It is tough to be old in a culture that is as youth-obsessed as this one. The old are practically invisible. They are driven out of the work force before their usefulness is ended; they are separated from children and grandchildren by transient lives; and they are segregated in assisted living communities where there is no work to give them purpose and there are no young people to engage them.
When parents, whose aging has proceeded almost unnoticed by their children, suffer a health crisis, those children suddenly face the end of life in the most painful way.
This is what happened to Mary Pipher.
The heartland psychologist, whose plain-talking, sensible voice was first heard in "Reviving Ophelia," buried her own mother almost six years ago after a decline that wasn't particularly well-handled by either the living or the dying.
"By the time she died, I felt a weird combination of stressed to my limits and ashamed I hadn't done more," Pipher writes. "I spent a year tired, anxious and sad. And then I lost my mother."
Pipher, who lives and counsels families in Lincoln, Neb., processed her uneasy grief and her newfound preoccupation with aging in a way many might not choose. She immersed herself in stories from old people whose lives were ebbing away, and in the family members who, as she had, faced new kinds of guilt and sadness.
"I am 51 and I have gray hair and wrinkles and I am getting old, too," she said in a recent interview. "I wanted to learn about that process.
"I deal with my anxiety by studying it. Writing is thinking for me, and I wanted to think through these issues in a way that was useful."
She was in the midst of raising a teen-age daughter when she wrote "Reviving Ophelia" and identified the cultural stresses that are warping the straight backs and square shoulders of our daughters.
In her new book, "Another Country: Navigating the Emotional Terrain of Our Elders," she again draws a map of the human heart, using the stories of real people and her wise-woman reflections on them. But this time, she leads baby boomers to a place they have never been. All of them have been young, but none has been old and it shows in the misdirected and often misanthropic way they treat their elders.
"This is not a 'You are only as young as you feel' kind of book," she says. There is sadness and intensity in the old people's stories Pipher tells. But there are also knowing smiles and laughter at the unsentimental spunk and good sense of some of the elders we meet. We can learn from their unvarnished truth-telling.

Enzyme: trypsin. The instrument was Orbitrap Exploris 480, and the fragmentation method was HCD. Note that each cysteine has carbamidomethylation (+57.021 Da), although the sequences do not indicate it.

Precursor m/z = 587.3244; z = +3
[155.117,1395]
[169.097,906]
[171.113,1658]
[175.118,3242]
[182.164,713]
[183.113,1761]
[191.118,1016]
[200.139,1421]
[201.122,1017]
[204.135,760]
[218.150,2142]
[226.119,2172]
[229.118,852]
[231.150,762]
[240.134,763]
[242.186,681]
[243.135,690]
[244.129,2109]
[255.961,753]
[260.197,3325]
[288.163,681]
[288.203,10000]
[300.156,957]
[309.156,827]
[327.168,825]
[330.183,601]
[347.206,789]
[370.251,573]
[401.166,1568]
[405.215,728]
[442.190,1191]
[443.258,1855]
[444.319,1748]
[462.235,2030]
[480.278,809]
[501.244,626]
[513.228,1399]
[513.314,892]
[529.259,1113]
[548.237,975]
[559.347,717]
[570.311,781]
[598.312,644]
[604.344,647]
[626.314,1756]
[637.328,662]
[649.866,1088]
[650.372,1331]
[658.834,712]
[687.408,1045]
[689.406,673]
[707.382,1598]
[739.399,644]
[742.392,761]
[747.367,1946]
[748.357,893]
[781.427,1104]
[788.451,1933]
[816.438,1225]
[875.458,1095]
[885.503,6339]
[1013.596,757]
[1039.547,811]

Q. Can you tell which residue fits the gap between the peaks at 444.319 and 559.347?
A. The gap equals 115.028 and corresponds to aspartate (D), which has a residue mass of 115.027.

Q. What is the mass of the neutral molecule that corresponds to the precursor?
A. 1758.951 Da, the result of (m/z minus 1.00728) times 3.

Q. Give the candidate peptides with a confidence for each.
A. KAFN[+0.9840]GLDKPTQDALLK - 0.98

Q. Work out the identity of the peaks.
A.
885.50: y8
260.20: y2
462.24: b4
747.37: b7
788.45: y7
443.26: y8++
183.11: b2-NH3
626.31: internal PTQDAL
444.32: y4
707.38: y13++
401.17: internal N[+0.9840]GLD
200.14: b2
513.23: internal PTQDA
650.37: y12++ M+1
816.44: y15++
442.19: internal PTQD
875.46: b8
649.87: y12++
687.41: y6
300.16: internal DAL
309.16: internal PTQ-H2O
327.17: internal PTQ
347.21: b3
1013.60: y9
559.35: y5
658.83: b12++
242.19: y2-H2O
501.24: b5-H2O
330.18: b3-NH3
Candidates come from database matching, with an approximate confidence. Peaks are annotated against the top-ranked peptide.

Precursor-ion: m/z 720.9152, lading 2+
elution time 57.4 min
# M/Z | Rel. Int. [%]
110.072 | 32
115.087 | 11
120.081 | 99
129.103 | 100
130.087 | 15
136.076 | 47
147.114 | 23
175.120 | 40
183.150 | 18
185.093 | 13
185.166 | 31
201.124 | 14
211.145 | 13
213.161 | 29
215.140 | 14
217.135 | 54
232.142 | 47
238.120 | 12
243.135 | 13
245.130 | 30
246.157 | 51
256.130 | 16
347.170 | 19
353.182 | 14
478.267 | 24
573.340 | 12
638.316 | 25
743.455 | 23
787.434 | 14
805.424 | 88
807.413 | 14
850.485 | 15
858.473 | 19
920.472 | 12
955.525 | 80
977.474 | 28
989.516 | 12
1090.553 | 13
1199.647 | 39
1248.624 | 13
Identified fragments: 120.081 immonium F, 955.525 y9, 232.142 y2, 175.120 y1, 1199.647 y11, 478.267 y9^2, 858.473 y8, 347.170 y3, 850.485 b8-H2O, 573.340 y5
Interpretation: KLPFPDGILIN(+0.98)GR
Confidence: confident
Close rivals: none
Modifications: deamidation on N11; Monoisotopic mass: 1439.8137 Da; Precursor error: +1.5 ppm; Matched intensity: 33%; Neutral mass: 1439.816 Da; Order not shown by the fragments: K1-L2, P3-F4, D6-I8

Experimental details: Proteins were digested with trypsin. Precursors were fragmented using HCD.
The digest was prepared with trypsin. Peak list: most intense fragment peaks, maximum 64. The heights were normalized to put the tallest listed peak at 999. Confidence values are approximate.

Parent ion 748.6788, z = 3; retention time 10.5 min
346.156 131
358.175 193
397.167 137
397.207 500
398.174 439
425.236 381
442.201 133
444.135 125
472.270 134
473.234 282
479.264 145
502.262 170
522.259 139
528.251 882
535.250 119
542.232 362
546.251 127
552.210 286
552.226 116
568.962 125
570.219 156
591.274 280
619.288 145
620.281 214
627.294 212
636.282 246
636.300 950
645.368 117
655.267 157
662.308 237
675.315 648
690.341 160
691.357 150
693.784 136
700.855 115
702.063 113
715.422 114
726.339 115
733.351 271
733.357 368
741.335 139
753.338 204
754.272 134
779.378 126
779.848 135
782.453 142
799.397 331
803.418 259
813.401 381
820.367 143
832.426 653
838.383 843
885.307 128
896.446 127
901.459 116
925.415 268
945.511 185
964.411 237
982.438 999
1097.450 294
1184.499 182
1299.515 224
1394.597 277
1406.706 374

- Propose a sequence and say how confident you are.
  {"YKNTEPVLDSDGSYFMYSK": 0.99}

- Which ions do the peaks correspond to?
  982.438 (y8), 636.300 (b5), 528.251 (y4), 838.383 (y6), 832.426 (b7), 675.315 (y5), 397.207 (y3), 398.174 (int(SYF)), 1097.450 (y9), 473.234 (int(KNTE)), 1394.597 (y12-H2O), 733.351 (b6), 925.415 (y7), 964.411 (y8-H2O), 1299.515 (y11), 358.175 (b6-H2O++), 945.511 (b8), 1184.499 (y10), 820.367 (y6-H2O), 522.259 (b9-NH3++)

"I wanted a particular tone, which is honest," Pipher says. "I wanted to confront the idea that time doesn't kid around and old age is a process of loss and diminishment, but that we can still have humor and good times."
And we can still learn. "The more we seeing dying, the better we will be able to do it," she says.
Besides, says Pipher, we will be judged by how we treat our elders.
"We teach our children by how we behave toward our parents. If we are not kind and emotionally available to our parents, our children won't be for us. They are watching us."
That is where the baby-boom generation is right now: caught in the vise between the children for whom they are caring and the parents they always assumed would take care of them.
They are stuck in a revolving door of neediness and duty. How are you supposed to get dinner on the table and supervise homework when your mother or father is miles away and dying by inches, and each ring of the phone stops your heart?
"And this generation has a hard time understanding that money doesn't buy the answer to that question," says Frances Lodder, program coordinator of the geriatric assessment clinic at Sinai Hospital in Baltimore.
Lodder counsels families in the same bind in which she finds herself. She is 57, a grandmother, thanks to her two older children, now 28 and 30. But she also has a 13-year-old at home.
That's the rock. The hard place is an 83-year-old mother who was independent until a medical crisis necessitated full-time in-home care, about which Lodder's mother is furious.
"My mother is dying in bits and pieces, and she wants me or my brother to take care of her. She doesn't want some stranger in the house providing that care. None of us is able to do that, and the guilt is driving us crazy," says Lodder.
"Money isn't the answer. We can hire someone to care for her, but my mother wants a family member there to reassure her."
Pipher makes the same point: Aging parents are not just a problem to solve, they are a link between us and all that has gone before. They represent our last chance to learn what we need to pass on to the future.
"There are three good arguments for why we should take care of our parents," she said. "It is deeply satisfying. You hear a lot of stories and a lot of healing gets done. If you can hang in there, toward the end important things are said, important things happen.
"It is deeply rewarding to be useful. Do it well, and we can feel pride in ourselves.